Claudio Cherubino's blog Life of a Googler


Random testing in F# with FsCheck

One of the emerging trends in software development is TDD or Test-Driven Development, a methodology based on writing tests first and then coding in order to pass the tests.

Besides unit testing libraries inherited by the .Net Framework, F# can now count on FsCheck, a random testing framework cloned from Haskell's QuickCheck.

A random testing library generates a set of test cases and attempts to falsify the properties defined by the developer.

This approach is not exhaustive but if all the tests of large enough test suite are passed we can safely assume that the code is correct.

Let's see how to get started using FsCheck to validate the RSA implementation written some time ago.

The first step is to download the latest release (currently 0.3) of FsCheck from the Download page.

You can either get the binaries or the source code, that also contains an example console application.

Assuming that you downloaded the binaries, you have then to open/create an F# application and add a Reference (Project - Add Reference) to the FsCheck.dll library file:

Project referencing FsCheck library

Project referencing FsCheck library

In order to use the methods provided by FsCheck we have to include its namescope into our code by adding a open FsCheck clause at the beginning of our program.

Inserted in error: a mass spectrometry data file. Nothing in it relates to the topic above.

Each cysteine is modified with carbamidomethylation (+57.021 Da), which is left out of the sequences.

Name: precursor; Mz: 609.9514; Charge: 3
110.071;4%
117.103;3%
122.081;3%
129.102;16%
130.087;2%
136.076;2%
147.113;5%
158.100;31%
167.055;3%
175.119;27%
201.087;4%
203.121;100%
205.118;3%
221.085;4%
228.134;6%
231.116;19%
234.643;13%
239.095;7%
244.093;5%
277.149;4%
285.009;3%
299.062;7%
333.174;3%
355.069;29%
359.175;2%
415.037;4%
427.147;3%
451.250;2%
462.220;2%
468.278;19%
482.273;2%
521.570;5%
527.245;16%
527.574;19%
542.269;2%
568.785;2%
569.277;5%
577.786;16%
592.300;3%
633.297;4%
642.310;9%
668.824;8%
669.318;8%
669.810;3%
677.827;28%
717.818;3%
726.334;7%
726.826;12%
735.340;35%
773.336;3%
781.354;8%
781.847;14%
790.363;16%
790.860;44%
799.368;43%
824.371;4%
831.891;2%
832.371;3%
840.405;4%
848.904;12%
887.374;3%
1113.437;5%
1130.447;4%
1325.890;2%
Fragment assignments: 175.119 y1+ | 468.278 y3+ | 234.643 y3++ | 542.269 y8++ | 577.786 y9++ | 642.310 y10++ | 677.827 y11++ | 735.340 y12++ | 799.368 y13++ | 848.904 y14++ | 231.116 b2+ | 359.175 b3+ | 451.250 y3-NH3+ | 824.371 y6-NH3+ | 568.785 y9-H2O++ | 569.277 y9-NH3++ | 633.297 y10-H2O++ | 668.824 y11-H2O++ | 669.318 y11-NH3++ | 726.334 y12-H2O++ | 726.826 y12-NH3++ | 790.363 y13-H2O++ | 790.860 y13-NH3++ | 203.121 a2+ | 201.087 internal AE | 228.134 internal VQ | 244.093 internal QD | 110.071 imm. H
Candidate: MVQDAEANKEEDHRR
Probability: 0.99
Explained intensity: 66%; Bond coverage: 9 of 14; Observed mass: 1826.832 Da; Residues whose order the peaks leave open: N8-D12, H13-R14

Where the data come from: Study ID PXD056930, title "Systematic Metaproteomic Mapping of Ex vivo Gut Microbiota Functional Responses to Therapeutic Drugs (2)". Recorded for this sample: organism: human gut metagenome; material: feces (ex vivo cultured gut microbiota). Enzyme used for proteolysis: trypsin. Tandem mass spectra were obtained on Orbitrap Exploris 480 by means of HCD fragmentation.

For the sake of example, let's fix the two distinct random prime numbers p and q and the public exponent e.

We have then to define our first property, that I'm going to call prop_rsa, which basically asserts that decrypting a message that was previously encrypted we get back the original message.

In order to run a property prop_myproperty we just have to run quickCheck myproperty, so in this case we'll run quickCheck prop_rsa.

open System
open FsCheck

// RSA sample data
let p = 61
let q = 53
let e = 17
let n = p * q
let d = private_exponent e p q

let prop_rsa message =
  let encrypted = encrypt message e n
  decrypt encrypted d n = message

quickCheck prop_rsa

Console.ReadKey() |> ignore

If everything goes well, we should see a console window like the following one, with the number of tests passed (by default, FsCheck generates 100 test cases).

FsCheck shows the number of passed tests

FsCheck shows the number of passed tests

If a test fails, FsCheck will stop the execution and show which test failed. If you want to see all the generated test cases, you can run verboseCheck instead of quickCheck.

The next step should be writing a custom generator in order to generate not only the message but also the prime numbers and the public exponent, but I think we can cover that in a future post.

You can download the complete solution here.